Note: you still need to wash the produce before peeling it. Otherwise, you risk transferring pesticide residues from the peel to the inner flesh. 

Ultrasonic Cleaners? Yes

If you prefer going high-tech, ultrasonic cleaners are up to 92% effective for removing pesticide residue (at least in cabbage). This technology came out in the 1950s and was first used for industrial cleaning, but handheld devices now make it possible to treat your vegetables at home. 

Ultrasonic cleaners produce sound waves that form tiny bubbles on the food’s surface. When these bubbles pop, they dissolve the organic compounds they cover. Your produce should be contaminant-free and ready to eat within ten minutes. 

Baking Soda? Yes

One straightforward cleaning method requires nothing more than a few scoops of baking soda. A 2017 study found that soaking apples in one ounce of baking soda with 100 ounces of water for 12-15 minutes completely removed all pesticides from the skin. 

Produce Cleaners Don’t Work

There’s a robust market of commercial produce cleaners that claim to be more effective than plain water for washing produce. However, these claims don’t seem rooted in reality. In fact, research shows that most don’t offer any benefits.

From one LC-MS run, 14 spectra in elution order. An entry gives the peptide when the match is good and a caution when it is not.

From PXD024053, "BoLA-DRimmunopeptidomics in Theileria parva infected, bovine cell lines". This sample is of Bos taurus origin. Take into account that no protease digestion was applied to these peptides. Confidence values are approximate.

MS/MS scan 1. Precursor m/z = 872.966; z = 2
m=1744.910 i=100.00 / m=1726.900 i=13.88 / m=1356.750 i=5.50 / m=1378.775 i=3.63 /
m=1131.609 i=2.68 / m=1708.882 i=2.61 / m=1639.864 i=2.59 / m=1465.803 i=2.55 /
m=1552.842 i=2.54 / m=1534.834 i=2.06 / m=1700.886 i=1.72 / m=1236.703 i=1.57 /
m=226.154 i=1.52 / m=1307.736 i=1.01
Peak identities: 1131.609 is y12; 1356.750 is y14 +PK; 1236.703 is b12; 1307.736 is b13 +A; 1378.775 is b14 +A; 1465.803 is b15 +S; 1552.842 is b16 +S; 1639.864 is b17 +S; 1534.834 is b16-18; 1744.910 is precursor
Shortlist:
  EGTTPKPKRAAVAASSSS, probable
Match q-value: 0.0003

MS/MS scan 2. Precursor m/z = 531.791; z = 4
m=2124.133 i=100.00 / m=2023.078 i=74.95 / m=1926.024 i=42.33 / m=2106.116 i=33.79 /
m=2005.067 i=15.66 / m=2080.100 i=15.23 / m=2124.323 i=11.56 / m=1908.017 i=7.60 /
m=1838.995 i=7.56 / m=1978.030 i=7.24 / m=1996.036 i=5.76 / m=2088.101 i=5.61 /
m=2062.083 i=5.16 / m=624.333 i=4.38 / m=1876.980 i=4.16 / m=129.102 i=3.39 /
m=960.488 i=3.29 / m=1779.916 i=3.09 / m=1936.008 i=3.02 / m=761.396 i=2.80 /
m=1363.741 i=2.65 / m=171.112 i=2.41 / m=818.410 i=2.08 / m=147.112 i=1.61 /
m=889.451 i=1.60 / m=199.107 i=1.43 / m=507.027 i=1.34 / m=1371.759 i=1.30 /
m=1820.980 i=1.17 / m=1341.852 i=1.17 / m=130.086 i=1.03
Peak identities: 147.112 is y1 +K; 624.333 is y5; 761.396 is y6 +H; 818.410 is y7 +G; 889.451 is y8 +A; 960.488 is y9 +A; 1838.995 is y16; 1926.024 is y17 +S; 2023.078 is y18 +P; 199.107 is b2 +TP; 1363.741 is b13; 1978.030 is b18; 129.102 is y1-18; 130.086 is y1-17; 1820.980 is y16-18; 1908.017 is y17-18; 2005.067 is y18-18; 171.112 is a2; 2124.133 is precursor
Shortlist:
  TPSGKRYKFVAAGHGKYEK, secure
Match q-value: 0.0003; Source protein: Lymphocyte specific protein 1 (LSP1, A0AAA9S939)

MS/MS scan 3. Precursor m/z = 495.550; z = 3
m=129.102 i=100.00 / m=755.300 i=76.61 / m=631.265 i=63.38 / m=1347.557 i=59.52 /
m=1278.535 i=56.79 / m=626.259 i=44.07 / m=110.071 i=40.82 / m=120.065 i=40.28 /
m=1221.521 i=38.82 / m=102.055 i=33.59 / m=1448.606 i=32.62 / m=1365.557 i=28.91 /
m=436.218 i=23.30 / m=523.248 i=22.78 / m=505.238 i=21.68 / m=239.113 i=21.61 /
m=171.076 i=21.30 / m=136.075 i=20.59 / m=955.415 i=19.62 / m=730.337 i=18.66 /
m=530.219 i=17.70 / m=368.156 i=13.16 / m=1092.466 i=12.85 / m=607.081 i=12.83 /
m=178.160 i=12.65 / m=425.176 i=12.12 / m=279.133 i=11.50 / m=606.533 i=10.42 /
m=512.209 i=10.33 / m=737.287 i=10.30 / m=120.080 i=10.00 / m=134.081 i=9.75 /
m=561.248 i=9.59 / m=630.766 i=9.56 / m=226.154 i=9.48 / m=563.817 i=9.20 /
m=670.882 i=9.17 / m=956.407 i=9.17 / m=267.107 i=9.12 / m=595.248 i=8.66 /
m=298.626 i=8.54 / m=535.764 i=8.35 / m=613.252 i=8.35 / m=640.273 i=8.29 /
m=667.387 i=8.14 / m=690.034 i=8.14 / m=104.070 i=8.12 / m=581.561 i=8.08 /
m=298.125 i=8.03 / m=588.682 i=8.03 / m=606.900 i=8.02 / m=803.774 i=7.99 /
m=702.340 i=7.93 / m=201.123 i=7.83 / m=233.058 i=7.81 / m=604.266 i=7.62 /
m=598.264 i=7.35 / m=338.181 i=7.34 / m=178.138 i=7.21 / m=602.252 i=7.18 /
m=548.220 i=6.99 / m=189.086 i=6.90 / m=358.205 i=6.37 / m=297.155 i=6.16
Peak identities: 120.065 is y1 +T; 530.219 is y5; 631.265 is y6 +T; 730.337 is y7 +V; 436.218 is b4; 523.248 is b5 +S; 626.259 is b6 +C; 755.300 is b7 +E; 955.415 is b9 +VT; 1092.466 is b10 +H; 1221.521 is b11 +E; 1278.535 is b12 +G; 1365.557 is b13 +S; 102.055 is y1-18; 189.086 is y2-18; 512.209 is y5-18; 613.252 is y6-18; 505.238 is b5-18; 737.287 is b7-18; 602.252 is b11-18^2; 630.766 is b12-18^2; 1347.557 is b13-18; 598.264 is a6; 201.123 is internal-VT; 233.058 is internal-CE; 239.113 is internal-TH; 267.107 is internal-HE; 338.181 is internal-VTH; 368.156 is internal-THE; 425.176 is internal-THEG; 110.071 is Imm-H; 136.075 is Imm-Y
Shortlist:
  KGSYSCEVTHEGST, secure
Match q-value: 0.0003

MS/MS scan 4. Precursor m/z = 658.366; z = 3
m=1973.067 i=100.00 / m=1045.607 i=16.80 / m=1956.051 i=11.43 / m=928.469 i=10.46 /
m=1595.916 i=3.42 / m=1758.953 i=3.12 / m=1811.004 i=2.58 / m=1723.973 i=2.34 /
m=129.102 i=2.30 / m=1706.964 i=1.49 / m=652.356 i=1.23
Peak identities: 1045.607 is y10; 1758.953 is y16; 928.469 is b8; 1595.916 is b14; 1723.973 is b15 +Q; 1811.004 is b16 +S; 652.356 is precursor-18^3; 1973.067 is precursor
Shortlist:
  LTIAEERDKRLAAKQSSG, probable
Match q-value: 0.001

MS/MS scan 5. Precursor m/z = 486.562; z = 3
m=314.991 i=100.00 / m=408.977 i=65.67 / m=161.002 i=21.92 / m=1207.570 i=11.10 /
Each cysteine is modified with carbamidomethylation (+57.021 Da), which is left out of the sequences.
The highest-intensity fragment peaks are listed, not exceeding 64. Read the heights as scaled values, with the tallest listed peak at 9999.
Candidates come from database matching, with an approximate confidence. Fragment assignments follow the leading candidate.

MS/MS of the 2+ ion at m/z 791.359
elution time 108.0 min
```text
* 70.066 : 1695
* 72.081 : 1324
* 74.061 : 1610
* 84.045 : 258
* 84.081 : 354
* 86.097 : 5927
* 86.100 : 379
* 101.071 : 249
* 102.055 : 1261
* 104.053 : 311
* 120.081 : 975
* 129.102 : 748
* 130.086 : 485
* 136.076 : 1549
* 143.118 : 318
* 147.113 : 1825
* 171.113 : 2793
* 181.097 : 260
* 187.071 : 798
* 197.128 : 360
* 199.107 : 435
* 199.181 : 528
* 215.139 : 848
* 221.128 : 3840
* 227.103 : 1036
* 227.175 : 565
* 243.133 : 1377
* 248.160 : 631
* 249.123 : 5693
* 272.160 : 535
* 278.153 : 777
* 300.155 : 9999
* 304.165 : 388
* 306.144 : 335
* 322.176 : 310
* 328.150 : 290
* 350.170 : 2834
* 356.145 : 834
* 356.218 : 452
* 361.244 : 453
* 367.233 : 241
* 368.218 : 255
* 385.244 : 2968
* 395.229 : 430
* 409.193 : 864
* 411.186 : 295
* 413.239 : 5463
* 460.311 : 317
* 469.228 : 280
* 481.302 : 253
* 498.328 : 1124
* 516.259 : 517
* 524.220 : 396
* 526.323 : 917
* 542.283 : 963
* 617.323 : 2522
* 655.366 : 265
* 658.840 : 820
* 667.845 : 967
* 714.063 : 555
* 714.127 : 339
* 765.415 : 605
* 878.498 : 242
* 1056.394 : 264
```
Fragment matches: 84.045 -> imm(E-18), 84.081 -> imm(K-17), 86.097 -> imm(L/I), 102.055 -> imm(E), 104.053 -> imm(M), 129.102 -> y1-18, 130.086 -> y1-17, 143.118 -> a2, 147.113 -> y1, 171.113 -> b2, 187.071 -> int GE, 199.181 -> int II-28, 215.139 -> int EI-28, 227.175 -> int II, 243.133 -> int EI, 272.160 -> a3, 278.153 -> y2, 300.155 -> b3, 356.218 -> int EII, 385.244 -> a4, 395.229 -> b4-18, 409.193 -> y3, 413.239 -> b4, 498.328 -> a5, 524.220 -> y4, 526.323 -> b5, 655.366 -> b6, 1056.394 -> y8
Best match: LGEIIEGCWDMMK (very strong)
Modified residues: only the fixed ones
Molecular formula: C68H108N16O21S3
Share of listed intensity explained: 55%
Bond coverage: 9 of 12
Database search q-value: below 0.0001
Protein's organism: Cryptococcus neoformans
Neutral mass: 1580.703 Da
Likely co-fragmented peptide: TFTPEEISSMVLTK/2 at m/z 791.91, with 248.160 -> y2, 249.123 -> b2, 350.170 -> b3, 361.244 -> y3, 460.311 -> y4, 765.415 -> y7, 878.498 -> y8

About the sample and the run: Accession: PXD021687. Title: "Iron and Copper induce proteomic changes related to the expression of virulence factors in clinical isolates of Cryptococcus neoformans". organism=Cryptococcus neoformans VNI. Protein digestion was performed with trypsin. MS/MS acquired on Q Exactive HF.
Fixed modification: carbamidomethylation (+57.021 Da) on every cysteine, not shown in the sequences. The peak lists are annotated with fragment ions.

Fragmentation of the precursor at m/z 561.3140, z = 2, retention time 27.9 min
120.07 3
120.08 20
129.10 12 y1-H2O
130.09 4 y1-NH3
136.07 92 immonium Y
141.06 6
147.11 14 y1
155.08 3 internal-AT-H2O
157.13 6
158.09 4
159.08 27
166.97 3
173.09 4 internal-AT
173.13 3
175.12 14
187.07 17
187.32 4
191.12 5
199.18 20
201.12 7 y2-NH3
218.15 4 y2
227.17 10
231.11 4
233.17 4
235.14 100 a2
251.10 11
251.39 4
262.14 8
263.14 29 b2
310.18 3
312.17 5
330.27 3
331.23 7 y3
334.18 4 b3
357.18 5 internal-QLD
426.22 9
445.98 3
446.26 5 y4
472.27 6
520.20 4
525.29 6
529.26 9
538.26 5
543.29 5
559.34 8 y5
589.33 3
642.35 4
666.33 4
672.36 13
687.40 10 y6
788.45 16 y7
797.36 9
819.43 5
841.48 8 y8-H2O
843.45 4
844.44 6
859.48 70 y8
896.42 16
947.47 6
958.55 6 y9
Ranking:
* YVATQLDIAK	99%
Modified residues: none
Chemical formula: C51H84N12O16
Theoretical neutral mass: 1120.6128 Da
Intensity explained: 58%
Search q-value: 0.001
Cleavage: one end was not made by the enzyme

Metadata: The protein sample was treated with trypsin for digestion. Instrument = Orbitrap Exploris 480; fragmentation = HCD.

The FDA recommends against using them altogether, as their effectiveness is untested. They might even be counterproductive by leaving traces of detergents on your food. 

See also: The best non-toxic home cleaners

Note: Timing Is Important

As we’ve touched on above, there are several strategies that work to remove pesticides from produce. What’s important to remember is that the method you choose is less important than the time you do it for. Most studies on pesticide removal involve washing produce for ten to twenty minutes, which is far longer than most of us plan to prep. This means your pesticide removal technique will likely be far less effective than the experts claim. 

So what’s the solution? Aim to purchase organic produce as much as possible. That way, pesticides are less of a concern to begin with, and it’s not as overwhelming to give your conventional items a thorough cleaning when necessary.  

Alert! Even Organic Produce Can Have Pesticides

Finally, we’d be remiss not to mention that organic produce isn’t necessarily free from pesticide contamination. Thanks to some loopholes in the requirements, organic farmers are allowed to use certain types of pesticides. Conventional farmers have over 900 different types at their disposal, but organic farmers are limited to a couple dozen synthetic pesticides. 

While these compounds are carefully regulated and considered a safer alternative, the reality is you still don’t want to eat them. This means it’s good practice to wash your organic produce before eating it, even if it’s just a quick rinse under tap water.